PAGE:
Today, on World Environment Day, Lithuanian artists Agnė Gintalaitė and Rimas Valeikis presented a photography exhibition, where you can admire unique floral mandalas. Most unexpectedly, when you come closer to the pictures, you can see that these flower petals are created from a wide variety of electronic waste – vacuum cleaners, burned out light bulbs, discharged batteries, old computer screens, electronic toys, wired phones and other discarded small electronic equipment. The project was initiated by the local Association of Electronic Distributors (EPA), who collaborated with artists in order to draw public attention to the importance of electronic waste recycling. The exhibition will be available for the residents of Vilnius and city guests, while the rest of the year the pictures will travel to other Lithuanian cities.
According to the EPA’s director Linas Ivanauskas, today, while celebrating World’s Environment Day is a great opportunity to reflect on the impact of modern human life and what it does to the surrounding environment. “This year United Nations General Assembly declared Environment’s Day slogan as “Connecting people to nature”. Modern man is surrounded by a variety of technologies. While using their advantages, we have to act responsibly, especially in cases when certain devices or equipment are no longer necessary to us. A man, who is using modern electronic devices on a daily basis should not become an opposition to nature: they must exist in harmony, and it is an integral part of responsible electronic waste sorting – this way we preserve the environment” – says Mr. Ivanauskas.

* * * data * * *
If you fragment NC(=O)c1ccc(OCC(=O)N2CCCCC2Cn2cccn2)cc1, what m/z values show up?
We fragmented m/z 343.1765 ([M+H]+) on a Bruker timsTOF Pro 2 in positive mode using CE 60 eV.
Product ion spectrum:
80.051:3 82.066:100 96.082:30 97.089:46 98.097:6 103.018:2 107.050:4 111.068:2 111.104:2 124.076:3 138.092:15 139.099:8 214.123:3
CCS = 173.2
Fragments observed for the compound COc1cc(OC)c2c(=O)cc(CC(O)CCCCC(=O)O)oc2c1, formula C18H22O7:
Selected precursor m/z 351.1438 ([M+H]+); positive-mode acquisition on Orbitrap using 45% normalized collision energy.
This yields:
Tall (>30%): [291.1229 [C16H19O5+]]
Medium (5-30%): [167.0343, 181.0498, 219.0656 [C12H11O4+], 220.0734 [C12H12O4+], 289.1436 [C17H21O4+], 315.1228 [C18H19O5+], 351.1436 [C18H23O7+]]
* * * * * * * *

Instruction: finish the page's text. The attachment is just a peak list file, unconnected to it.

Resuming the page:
The authors of the concept and pictures – photographer and writer A. Gintalaitė and artist R. Valeikis says that art is a great tool for raising public awareness about various public issues and might even contribute to the problem-solving process. “Art should inspire, shock and stimulate to grow and change inside. A pile of garbage is obtrusive, but the human touch: sorting the garbage, arranging it according to the colors and forms, create a new aesthetic object. Just as ugliness becomes beauty, by sorting and recycling electronic waste we create something qualitatively new. The new reality of the unnecessary e-waste objects is created and this aesthetic object symbolizes a new moral category. It becomes a reminder that we must act responsibly and properly sort waste” – says A. Gintalaitė.
The project consists of 10 pictures, where mandala-like flowers are created from original petals. “Centered plants, flowers, ripples created by raindrops – it’s a kind of mandala, which is a natural thing in nature. People are surrounded by modern technology, so these discarded electronic devices shaped in to petals of the mandala, should create a connection. We wanted it to be aesthetically pleasing, looking at them should be as a kind of therapy, and while examining the details – you should feel the desire to seek and find both interesting details and questions with answers” – says well-known photographer and writer.
In the manufacturing process of these pictures artists used different sized batteries, electrical wires, lightbulbs, microchips and small electronic devices: laptops, TV’s, vacuum cleaners, electronic toys, music players, phones and so on. E-waste for this project was provided by electronic waste recycling company EMP Recycling.
These pictures can be seen by Vilnius residents and city guests from the 5th of June until the 16th of June in Vilnius Gediminas Technical University, the Hall of Architecture, on the 4th floor.
Agnė Gintalaite and Rimas Valeikis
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